Your daily digest of “All Things Big Data” gathered, collected and researched by your very own 10Fold Big Data Practice team.
Forbes details PBS’s latest documentary, “The Human Face of Big Data,” about the collection and analysis of data to predict the onset of potentially deadly infection in premature babies. This collection and analysis of relevant data to this infection, titled Project Artemis, shows how data can lead to better outcomes, or in this case, even save lives. However, this potential can only be realized if we clearly establish what we want to learn from the data, and begin collecting more of it. However, the author points out that what the documentary doesn’t correctly explain is that “big data” doesn’t necessarily mean “best data,” pointing out the lack of diversity in the research shown in the documentary.
Big data solutions have become persuasive and transformational elements in the insurance industry. They have enabled insurers to leverage advanced analytics to distillate data, especially customer data, from a broader range of sources and extract more insightful and actionable information they can use to improve pricing, claims settlement, risk options and more customer-centric products. Insurers that take advantage of big data’s ability to effectively integrate disparate sources of customer information more effectively will create a learning engine. Alternately, as customers increasingly leverage multi-channels and devices to access their information, insurers must quickly match them to a product and be prepared to manage all regulations accordingly. Insurers who can embrace regulatory challenges and implement effective strategies to interpret the growing amount of customer data available will stand to gain a significant competitive advantage.
Nokia Growth Partners has just announced a new $350 million fund focused on IoT — and sponsored exclusively by Nokia. The fund will primarily invest in promising companies surrounding the Connected Enterprise, Consumer Solutions, Connected Car and Digital Health, and will also enable technologies with a focus on capabilities in big data and analytics. Nokia’s focus will be on driving new opportunities via IoT in a collaborative and open way.
Singtel and Ericsson are also embracing an IoT initiative, announcing their collaboration on enabling Singtel’s 4G network for the IoT, including a trial of narrowband IoT technology during the latter half of 2016. Instead of using cellular networks for the IoT, narrowband low-power, long-range, wide-area networks that use available, unlicensed radio spectrum could allow for extended coverage and less complex devices with higher battery life, meaning more connected devices overall. According to Ericsson, 28 billion connected devices are expected by 2021. Such devices requiring long battery lives and better coverage include temperature, air quality, and flood water sensors – all which are focuses within the new collaboration.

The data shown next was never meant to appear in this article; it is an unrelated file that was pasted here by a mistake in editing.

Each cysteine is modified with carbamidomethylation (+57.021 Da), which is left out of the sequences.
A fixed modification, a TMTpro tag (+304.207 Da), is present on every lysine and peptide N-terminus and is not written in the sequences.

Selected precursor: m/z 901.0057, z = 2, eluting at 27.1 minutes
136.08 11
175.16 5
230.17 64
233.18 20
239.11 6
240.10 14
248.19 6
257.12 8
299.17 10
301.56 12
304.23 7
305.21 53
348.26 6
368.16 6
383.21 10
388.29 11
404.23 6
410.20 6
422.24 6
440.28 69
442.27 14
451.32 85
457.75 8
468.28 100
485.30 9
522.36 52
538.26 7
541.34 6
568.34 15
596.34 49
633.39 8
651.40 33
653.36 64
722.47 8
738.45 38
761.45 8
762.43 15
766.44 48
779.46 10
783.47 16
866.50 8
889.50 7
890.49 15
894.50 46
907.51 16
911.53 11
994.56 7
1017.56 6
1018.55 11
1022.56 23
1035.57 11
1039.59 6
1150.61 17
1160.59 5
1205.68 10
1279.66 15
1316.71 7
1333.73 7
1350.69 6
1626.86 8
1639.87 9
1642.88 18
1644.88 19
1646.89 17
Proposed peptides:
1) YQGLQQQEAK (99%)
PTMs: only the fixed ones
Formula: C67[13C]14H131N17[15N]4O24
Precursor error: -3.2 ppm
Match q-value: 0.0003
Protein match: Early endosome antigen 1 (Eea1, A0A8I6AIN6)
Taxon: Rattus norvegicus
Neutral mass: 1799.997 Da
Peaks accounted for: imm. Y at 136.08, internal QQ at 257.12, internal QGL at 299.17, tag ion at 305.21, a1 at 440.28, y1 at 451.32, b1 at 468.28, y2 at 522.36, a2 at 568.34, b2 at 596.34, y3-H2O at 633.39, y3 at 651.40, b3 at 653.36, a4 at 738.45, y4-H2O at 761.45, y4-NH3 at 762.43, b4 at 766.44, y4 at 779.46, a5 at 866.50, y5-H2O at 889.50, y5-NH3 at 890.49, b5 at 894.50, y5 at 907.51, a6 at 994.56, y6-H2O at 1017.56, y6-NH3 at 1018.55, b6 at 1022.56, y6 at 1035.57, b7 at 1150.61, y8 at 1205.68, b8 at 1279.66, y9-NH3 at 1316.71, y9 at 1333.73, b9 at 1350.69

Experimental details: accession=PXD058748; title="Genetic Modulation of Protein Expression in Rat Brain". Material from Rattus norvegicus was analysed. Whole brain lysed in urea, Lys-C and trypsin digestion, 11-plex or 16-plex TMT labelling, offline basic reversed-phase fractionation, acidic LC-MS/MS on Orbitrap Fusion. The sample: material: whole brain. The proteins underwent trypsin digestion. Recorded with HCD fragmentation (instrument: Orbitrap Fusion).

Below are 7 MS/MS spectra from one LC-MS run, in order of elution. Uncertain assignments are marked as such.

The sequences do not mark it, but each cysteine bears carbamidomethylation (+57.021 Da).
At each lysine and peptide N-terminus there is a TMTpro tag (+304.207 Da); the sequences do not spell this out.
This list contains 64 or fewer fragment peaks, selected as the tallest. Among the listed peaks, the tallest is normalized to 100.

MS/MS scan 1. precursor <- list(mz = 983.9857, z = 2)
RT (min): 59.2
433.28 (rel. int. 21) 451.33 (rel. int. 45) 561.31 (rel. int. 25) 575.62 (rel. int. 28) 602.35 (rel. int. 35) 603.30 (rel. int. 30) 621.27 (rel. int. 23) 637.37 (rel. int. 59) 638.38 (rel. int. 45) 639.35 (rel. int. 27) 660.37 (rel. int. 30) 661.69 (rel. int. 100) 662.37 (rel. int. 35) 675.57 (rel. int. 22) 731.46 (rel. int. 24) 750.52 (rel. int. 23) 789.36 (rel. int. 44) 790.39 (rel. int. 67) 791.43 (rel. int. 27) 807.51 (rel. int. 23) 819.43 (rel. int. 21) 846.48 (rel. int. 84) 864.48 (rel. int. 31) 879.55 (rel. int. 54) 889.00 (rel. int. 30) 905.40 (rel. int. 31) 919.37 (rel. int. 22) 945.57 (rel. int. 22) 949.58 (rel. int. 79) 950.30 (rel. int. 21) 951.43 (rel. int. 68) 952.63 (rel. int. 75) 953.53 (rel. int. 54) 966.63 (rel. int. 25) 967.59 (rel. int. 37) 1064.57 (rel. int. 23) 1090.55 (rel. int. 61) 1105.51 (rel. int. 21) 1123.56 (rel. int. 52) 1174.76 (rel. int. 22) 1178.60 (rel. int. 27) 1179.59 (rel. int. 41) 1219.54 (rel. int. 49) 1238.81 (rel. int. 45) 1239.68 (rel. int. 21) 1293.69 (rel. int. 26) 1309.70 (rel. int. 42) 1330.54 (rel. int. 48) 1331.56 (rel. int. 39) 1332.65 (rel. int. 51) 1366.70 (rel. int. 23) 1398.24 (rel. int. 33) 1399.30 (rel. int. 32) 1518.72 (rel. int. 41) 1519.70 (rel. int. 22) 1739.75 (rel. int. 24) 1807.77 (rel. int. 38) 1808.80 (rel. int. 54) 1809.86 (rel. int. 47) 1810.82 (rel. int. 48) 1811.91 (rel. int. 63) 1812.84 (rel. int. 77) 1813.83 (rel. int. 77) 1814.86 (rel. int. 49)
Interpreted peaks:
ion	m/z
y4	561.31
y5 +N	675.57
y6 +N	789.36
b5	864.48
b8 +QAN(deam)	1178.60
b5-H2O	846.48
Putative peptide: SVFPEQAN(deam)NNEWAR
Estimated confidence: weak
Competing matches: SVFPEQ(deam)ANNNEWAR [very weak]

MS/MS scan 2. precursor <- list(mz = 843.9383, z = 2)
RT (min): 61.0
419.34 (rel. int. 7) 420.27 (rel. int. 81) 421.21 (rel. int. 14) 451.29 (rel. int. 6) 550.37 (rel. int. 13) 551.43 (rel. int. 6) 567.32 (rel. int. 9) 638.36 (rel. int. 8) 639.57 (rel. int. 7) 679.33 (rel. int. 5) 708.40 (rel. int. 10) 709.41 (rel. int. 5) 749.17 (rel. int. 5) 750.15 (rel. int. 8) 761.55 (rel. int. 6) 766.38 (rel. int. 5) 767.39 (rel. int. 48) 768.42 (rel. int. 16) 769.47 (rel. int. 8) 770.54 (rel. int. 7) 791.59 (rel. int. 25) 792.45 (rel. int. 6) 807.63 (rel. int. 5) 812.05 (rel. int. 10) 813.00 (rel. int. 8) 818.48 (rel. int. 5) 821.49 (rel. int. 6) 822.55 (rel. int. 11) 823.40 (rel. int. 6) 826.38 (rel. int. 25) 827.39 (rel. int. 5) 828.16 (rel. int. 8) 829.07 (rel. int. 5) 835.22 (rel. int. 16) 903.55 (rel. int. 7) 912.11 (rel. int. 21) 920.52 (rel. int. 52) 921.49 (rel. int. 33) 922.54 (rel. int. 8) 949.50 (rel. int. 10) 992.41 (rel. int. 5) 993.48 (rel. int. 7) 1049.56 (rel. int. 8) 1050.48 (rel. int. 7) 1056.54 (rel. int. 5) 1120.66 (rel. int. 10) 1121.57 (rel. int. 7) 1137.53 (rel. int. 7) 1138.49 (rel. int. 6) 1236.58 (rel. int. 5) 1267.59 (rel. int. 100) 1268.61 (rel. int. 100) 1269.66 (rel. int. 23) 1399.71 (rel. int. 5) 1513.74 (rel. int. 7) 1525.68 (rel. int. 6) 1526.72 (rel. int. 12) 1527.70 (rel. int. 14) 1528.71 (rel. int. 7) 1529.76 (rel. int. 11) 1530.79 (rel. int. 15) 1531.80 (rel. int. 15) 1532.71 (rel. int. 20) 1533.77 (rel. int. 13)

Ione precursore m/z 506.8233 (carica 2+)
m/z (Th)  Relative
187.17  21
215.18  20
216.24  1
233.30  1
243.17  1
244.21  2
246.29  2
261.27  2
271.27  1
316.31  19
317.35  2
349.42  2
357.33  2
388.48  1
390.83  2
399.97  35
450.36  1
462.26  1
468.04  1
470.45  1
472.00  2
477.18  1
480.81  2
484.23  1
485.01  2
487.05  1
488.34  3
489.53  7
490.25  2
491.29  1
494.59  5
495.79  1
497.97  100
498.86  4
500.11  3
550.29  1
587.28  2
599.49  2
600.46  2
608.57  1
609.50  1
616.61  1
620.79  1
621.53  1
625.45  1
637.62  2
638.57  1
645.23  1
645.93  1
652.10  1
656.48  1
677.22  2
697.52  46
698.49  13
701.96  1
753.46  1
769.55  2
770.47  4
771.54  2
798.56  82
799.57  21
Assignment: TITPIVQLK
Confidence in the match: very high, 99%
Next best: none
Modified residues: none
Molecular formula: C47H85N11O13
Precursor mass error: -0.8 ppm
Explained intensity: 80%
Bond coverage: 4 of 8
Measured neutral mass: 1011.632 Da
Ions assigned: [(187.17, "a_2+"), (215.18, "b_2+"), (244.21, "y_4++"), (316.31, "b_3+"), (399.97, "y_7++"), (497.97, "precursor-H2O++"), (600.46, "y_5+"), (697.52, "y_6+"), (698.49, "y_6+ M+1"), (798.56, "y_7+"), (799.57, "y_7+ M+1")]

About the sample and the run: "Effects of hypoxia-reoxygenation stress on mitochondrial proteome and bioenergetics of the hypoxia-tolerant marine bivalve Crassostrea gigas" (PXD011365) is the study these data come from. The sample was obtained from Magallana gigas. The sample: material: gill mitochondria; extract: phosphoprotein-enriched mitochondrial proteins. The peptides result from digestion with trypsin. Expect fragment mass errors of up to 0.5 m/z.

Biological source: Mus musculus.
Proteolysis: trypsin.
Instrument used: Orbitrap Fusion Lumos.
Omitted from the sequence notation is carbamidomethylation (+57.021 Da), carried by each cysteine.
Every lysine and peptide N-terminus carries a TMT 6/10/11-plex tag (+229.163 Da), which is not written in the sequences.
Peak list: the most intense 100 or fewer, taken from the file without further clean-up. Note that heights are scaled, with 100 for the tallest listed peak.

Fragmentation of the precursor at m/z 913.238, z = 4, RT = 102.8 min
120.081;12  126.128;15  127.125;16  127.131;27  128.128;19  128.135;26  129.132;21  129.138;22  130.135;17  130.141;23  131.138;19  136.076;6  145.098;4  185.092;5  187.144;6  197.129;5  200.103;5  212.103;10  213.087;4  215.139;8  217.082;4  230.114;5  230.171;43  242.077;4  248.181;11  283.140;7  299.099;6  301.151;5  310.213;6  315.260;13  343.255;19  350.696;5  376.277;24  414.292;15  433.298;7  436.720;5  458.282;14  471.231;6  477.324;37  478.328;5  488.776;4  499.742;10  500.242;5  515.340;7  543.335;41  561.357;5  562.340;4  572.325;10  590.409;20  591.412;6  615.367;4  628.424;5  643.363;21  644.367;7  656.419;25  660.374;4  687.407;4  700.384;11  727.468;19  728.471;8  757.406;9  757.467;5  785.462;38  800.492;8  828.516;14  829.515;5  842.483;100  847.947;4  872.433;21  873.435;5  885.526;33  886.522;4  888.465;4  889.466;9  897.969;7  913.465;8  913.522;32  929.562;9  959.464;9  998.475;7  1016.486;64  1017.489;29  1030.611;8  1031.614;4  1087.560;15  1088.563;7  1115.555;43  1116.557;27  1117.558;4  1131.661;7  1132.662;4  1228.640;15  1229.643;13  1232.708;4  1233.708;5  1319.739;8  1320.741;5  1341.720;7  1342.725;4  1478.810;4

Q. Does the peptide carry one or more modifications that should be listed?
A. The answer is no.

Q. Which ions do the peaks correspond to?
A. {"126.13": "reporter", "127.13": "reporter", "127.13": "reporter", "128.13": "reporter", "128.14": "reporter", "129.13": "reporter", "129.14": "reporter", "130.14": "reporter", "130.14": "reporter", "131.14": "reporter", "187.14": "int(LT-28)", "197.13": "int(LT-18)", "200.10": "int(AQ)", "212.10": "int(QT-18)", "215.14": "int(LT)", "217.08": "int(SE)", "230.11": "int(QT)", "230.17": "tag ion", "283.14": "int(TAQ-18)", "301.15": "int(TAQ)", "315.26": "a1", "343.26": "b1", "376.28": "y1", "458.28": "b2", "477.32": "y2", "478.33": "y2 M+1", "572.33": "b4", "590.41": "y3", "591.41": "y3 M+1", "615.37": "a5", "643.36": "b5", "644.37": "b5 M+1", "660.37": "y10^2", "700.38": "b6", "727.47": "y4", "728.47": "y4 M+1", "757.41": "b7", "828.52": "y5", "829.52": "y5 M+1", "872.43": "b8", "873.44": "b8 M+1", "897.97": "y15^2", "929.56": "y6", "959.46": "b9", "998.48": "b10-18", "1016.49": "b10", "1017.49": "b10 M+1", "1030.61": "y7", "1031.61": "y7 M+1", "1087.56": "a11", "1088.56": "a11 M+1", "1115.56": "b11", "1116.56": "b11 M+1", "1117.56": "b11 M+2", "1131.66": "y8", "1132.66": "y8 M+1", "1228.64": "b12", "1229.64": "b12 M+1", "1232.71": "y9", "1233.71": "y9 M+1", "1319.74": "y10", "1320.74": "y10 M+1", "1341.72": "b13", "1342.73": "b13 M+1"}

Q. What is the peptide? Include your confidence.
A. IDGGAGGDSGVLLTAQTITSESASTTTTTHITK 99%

The Open Connectivity Foundation (OCF), a new, non-profit foundation dedicated to creating open standards for the IoT, says its main goal is to “help unify IoT standards so that companies and developers can create IoT solutions and devices that work seamlessly together.” OCF is fronted by big-name tech companies including Cisco, Intel, Microsoft and Samsung. The foundation is an expansion and a rebranding of a previous non-profit foundation that sought to achieve the same goal – the Open Internet Consortium – but its new guise covers more markets and so has a greater chance of gaining broad acceptance for whatever it develops. The OCF hopes to have certified products on the market by the end of the year.
Alibaba-backed digital payments and eCommerce company, Paytm, could soon permeate the luxury space by launching an online and mobile ecommerce platform exclusively for luxury products. The company has roped in marquee luxury brands like Gucci, Fendi, Furla and Burberry for its mobile luxury platform Anasa, and is courting more brands. Sources said Paytm is referring to Anasa as a first-of-its-kind luxury mall on mobile which can provide “the right environment and market positioning to showcase luxury brands” to high net-worth individuals, or HNIs.
Software Defined Networking
Today Nokia announced its plan to acquire Canadian security company Nakina Systems. Financial terms of the deal were not disclosed. Nokia plans to use Nakina to support customers facing security threats from mobile broadband expansion, software-defined networks, cloud services and the Internet of Things. Nokia also intends to use Nakina’s technology to add identity access, configuration management and orchestration services to its security portfolio.